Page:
Abstract Animation

Yesterday an exhibit at the Guggenheim Museum in New York on the post-war German, and eventually international, network of artists called Zero closed.  I had never heard of the group or most of its members, but it was a great exhibit and an interesting moment in (art) history…

One of the recurring themes for the group and many of its members was movement in art, either literally art with moving parts, or optically, creating the impression of movement.

Vision in Motion / Motion in Vision exhibit at Hessenhuis, Antwerp 1959

Vision in Motion / Motion in Vision exhibit at Hessenhuis, Antwerp 1959

As such, it was interesting that one of the earliest group shows, whose distinctive installation (seen above) the Guggenheim mimicked in part of their own exhibit, was called Vision in Motion – Motion in Vision.  Held in an old industrial building in Antwerp in 1959, it included some moving pieces, proto-op-art pieces implying movement, and one abstract animation by the American Robert Breer.

The Breer piece included in the Guggenheim was Phase Forms IV, from 1959, and the above animation, Eyewash, was from the same year, the earliest piece I could find by him online…  The piece I saw at the Guggenheim, maybe more than this one, reminded me a tiny bit of a better known 1965 semi-abstract animation by that American animation giant, Chuck Jones:

Kindred spirits-ish…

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The Cartoon Picture Plane

Two newly opened New York gallery exhibits have varying connections to comic and cartoon art…

Saul Steinberg's 1974 Rainbow Reflected at SculptureCenter

Saul Steinberg’s 1974 Rainbow Reflected at SculptureCenter

SculptureCenter‘s first exhibit in their newly expanded gallery takes as its point of departure space as depicted in comics and cartoons, specifically citing the 1988 live-action/animation hybrid movie Who Framed Roger Rabbit alongside New Yorker illustrator Saul Steinberg as influences.  From the exhibit website:

Incorporating a sense of wonder and humor, concepts surrounding animation and cartooning are expanded into an exhibition that enacts a similar sort of hysteria around flatness and depth in relation to technologies, real and illusory spaces—physical, virtual, internal, and external.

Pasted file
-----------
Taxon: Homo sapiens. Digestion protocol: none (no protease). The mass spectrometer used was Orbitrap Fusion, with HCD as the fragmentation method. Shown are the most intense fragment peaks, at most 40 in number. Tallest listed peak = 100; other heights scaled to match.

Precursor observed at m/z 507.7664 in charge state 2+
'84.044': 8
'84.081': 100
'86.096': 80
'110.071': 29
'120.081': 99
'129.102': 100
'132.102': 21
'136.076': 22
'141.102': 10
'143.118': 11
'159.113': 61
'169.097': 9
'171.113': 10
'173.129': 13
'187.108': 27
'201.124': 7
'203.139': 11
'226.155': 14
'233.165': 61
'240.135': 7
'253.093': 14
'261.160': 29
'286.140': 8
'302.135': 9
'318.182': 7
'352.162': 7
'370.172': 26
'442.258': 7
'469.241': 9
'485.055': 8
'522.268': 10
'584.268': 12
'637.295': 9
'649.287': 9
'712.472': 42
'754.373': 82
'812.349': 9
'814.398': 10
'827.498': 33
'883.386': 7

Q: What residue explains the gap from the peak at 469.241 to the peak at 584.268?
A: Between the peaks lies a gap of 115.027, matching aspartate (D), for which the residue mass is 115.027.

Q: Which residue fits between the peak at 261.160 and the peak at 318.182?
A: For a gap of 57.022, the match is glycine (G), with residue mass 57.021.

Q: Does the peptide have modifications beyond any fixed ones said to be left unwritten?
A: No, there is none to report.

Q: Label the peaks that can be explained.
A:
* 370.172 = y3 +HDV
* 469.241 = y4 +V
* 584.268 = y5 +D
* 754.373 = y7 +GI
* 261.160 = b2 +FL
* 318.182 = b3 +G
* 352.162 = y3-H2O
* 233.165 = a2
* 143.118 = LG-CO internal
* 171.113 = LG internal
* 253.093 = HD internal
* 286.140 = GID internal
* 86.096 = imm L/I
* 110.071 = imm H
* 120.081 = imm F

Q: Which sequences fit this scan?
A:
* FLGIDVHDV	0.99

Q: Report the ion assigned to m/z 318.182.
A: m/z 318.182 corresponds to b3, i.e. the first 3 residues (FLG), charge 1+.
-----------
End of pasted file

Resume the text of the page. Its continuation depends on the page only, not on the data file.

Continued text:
The emphasis on Steinberg probably has to do with the fact that 2014 is the centennial of his birth, in honor of which The Saul Steinberg Foundation has been promoting centennial exhibits & events at galleries and museums around the world.

Takashi Murakami's 2011 An Homage to Monopink 1960 B, from Sims Reed Gallery, London

Takashi Murakami’s 2011 An Homage to Monopink 1960 B, from Sims Reed Gallery, London

The other comic-related exhibit I was thinking of has a more tenuous link…

52-year-old Japanese artist Takashi Murakami made his name with the Superflat art movement he founded, inspired by the visuals of Japanese anime and manga.  He’s best known for this style, using the super-cute Japanese pop culture aesthetic of kawaii and engaging with the otaku culture of anime and manga fandom.

That being said, he’s also mined more classic Japanese art history and cultural traditions.  His current show at the Gagosian Gallery consists of art made in response to the 2011 Tohoku earthquake and the subsequent tsunami and Fukushima nuclear crisis.  After studying earlier responses to natural disaster in Japanese art, he has created an immersive installation combining traditional art historical forms, Buddhist and Shinto religious iconography, and contemporary pop culture imagery in response to that national tragedy.

I’m assuming the art here won’t be as relentlessly sunny and poppy as his other work, but it’ll be interesting to see how he applies his Superflat aesthetic to a more tragic subject…

Do you know of any other comic, cartoon, or comic/cartoon-inspired exhibits going on in New York?  Or anywhere else?  Let me know!

Illustration Week 2014 Plus

Today is the start of Illustration Week 2014, with panels, exhibits, and screenings on illustration, comics, and animation at several New York institutions including the Society of Illustrators and SVA.  In addition to the official events, I have a couple of other, relevant events you might want to add to your calendar this week…

Arsène Schrauwen by Olivier Schrauwen

Arsène Schrauwen by Olivier Schrauwen

The weekly New York Comic Picture & Story Symposium actually has two events this week, the regularly scheduled one on Tuesday about late Medieval religious cartoons by Marlene Villalobos Hennessy of Hunter College and an extra meeting on Wednesday with Belgian cartoonist Olivier Schrauwen on his work.  Both events at the New School at 7 pm.

Then, on Friday at 6:15 pm, as part of MoMA‘s To Save and Project film series of recently preserved film from around the world, a night of cartoons by the legendary Winsor McCay, famed creator of Little Nemo in Slumberland!  The event is moderated by animator and animation historian John Canemaker, author of the 2005 book Winsor McCay: His Life and Art.

The event is programmed in part for the 100th anniversary of Gertie the Dinosaur from 1914, the first cartoon to use keyframe animation among other techniques, so that will of course be part of the programming!

Panter & Kalman in New York

Two comics-ish events today and tomorrow featuring two interdisciplinary art, comics, & illustration luminaries.